Dirty..... but funny.

I told Maggie that I would post a funny picture of some writing we found in the house. I was down in our very dark basement examining our behemoth of a broken furnace for signs of life, and found this charming little ditty written on the side of it

(warning: filth flarn filth)

I dearly hope that Wayne and Randy didn't take care of business in our basement!

Recap volume 2

OK y'all, I hear ya. I'm going to try to start posting smaller bits more frequently. I have a tendency to sit down and spend an hour+ assembling pictures and putting a post together, which is why I don't do it often. My time management skills leave a lot to be desired, a comment that accompanied every report card from K - 12. But I'm turning over a new leaf. No more slackin'! Right.

I do believe we last left you with a partially finished bathroom. We are still allllllmost done. Actually, the only thing we have to do is stain the molding around the closet. That, and fix the hole in the floor that gives you a clear view into the basement. I have a feeling that will be one of those things that is still on the "to do" list in 5 years. The hole came about when we found out that we had to move the tub drain after Chuck had laboriously laid the tile floor. He was none too happy, but it was either cut a hole and move the drain or sit on the toilet with your legs slung over the tub. As the more frequent sitter of the family, this was not an option.

We FINALLY did get hot water about 2 weeks into moving in. And a week later, we got our first water bill from the City of Atlanta for $3895.82. Sigh. We're still battling with them about this.

Chuck installed our clawfoot shower attachment, an oil rubbed bronze splurge from Home D.

We ran into a predicament during installation. The ceiling support that came with it was about 11" shy of making it all the way up to the ceiling. Of course they sell one that's 2' longer for the bargain price of $75.00. We had known this might be the case and had been deliberating about what to do for a while. Ultimately, we decided that instead of paying $6.81/inch of oil rubbed bronze metal, we could make something work. I found a dowel rod, Chuck got the hammer spray and voila. Ya can't even tell the difference.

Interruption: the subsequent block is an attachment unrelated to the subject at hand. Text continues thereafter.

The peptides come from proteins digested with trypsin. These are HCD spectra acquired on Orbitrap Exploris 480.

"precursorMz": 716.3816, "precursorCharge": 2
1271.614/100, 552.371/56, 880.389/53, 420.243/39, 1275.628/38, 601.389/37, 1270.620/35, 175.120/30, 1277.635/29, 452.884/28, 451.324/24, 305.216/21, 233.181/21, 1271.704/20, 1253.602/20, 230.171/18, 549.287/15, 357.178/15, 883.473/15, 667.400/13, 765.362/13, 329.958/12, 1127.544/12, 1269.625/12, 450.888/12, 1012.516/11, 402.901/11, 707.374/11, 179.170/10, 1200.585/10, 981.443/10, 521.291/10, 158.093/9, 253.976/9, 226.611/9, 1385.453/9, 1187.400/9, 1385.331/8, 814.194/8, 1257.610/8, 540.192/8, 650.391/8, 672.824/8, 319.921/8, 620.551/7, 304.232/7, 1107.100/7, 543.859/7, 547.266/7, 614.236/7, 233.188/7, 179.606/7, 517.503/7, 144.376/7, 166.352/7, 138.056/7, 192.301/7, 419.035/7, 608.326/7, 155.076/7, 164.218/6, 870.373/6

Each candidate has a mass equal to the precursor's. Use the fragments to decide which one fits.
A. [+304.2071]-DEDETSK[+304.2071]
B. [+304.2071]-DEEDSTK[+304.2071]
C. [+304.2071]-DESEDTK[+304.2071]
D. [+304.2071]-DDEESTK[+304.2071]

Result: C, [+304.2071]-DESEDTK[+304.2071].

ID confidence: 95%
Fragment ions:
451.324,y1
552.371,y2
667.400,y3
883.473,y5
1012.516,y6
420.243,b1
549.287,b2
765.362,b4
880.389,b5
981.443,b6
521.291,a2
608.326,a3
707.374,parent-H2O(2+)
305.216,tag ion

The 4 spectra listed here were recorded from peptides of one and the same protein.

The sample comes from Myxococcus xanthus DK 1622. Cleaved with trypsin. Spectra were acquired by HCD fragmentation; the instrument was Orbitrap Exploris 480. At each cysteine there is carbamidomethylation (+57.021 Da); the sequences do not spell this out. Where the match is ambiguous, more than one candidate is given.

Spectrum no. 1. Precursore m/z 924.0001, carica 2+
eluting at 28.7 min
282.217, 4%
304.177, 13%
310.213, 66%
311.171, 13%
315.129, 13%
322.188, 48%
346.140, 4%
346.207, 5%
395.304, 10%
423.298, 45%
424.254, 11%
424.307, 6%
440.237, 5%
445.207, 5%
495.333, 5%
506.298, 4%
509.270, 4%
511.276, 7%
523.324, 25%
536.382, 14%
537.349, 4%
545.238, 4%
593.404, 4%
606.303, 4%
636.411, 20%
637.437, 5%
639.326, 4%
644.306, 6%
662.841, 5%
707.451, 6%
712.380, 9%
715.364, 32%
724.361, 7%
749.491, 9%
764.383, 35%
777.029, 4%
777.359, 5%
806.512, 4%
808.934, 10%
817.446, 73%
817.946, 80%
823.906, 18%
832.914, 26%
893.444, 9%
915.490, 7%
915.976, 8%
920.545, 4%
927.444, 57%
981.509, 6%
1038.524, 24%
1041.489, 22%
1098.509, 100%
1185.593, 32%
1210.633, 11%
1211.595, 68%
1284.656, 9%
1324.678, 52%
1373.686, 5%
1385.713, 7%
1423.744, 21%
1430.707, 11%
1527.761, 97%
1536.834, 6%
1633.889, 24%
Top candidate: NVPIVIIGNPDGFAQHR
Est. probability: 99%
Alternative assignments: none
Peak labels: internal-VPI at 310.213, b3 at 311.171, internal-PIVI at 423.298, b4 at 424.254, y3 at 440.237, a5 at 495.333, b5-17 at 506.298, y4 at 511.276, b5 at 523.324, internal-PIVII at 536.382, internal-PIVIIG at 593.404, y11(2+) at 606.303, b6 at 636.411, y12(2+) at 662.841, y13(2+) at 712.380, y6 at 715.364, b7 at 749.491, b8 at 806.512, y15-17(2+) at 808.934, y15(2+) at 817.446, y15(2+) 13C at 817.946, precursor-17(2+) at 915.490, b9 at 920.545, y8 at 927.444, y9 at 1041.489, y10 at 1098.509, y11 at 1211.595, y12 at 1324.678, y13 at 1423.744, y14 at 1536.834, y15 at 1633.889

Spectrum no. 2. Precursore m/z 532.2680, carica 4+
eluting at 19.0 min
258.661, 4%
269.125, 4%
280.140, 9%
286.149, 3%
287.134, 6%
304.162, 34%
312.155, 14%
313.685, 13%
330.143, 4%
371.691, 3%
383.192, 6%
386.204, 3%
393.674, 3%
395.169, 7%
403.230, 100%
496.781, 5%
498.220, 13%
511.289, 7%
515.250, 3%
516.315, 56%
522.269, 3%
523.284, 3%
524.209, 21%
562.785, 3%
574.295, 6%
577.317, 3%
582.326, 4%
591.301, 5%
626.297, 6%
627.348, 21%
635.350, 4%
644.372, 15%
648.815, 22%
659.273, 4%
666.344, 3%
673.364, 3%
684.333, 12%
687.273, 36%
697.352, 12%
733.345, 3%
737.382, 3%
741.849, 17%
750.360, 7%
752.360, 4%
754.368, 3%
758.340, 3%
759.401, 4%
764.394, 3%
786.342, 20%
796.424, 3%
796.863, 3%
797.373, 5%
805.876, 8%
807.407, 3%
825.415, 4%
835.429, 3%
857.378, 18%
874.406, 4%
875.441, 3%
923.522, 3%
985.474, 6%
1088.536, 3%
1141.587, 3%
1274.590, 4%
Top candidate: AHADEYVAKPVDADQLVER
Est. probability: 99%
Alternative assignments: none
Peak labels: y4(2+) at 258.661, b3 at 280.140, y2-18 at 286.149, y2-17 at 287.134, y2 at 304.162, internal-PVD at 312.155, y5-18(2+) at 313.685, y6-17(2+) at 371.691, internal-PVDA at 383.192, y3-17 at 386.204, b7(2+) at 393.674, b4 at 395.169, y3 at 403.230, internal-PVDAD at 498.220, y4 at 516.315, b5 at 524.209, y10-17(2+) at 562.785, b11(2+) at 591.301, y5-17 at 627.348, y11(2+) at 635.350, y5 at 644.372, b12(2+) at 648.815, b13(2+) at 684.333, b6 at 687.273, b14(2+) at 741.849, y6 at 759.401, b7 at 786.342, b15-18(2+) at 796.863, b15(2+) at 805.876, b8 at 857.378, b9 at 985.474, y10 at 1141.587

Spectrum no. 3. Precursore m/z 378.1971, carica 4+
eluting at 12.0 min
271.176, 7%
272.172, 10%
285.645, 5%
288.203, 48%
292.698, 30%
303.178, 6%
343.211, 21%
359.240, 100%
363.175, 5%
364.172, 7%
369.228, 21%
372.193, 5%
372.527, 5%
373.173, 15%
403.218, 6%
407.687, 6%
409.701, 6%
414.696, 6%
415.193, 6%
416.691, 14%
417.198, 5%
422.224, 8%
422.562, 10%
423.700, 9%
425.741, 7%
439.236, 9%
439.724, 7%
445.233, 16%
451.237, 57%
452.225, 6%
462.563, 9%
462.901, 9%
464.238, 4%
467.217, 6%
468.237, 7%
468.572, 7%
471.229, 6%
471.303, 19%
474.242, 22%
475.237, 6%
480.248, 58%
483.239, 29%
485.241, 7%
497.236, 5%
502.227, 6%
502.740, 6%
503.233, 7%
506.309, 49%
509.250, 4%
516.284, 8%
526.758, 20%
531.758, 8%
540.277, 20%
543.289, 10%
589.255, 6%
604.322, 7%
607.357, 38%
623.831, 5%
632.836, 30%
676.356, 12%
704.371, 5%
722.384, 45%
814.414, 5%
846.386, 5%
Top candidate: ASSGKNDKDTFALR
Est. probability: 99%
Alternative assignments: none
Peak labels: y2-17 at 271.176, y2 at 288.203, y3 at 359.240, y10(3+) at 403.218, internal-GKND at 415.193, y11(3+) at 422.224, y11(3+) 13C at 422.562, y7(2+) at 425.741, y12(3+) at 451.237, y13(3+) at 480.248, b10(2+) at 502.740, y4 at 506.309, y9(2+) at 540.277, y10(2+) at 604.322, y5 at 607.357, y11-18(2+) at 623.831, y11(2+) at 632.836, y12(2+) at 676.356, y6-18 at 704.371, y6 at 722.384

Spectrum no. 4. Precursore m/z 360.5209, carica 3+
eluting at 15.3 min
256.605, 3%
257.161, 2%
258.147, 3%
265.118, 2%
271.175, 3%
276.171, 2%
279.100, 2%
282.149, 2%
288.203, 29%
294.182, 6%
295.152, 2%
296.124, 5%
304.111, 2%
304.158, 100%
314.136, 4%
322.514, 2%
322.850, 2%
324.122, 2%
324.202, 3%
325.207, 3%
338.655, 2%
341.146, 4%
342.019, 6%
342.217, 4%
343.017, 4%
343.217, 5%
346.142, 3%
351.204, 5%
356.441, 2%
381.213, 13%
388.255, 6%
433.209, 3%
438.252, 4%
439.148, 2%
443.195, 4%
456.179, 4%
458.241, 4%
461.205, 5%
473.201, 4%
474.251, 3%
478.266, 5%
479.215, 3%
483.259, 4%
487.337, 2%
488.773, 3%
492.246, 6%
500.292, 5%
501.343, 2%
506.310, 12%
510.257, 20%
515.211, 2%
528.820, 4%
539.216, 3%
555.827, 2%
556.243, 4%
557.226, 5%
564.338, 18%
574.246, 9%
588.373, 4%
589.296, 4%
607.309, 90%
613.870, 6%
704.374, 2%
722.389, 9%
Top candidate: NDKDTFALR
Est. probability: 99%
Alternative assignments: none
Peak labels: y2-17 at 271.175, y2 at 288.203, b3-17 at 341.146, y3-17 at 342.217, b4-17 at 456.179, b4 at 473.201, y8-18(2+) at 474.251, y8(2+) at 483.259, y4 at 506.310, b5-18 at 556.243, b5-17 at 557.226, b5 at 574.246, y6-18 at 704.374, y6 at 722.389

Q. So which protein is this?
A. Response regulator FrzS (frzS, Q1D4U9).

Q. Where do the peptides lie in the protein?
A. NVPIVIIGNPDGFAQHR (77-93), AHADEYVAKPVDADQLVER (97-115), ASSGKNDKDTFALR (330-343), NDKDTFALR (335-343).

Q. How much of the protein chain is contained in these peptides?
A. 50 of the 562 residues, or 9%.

Initially we thought we were going to have to reglaze our tub, and were going to try to do it ourselves, which could have been potentially disastrous. As a last ditch effort, Chuck took to it with a lethal combination of CLR & Barkeeper's friend, and we couldn't believe how great it worked! Like brand new.

I had my eye on register covers from Restoration Hardware. What didn't register when I decided on them is they cost upwards of $35.00. Yow. Chuck found this white one at Home D for under $10. A little hammer spray...

We decided to stain the cabinet after all of the hard stripping work, and I'm delighted with how it turned out. Very rustic.

And as a finishing touch, I sewed a sheer with women's sportswear fabric from Hancock Fabric. $2/yd. Ikea can't even beat that price for sheers.

As soon as we stain the closet molding, I will take pictures of the completed project, and post some before and afters. And as I'm thinking about it, we actually have done quite a bit that I haven't posted about, so i will get on it!!!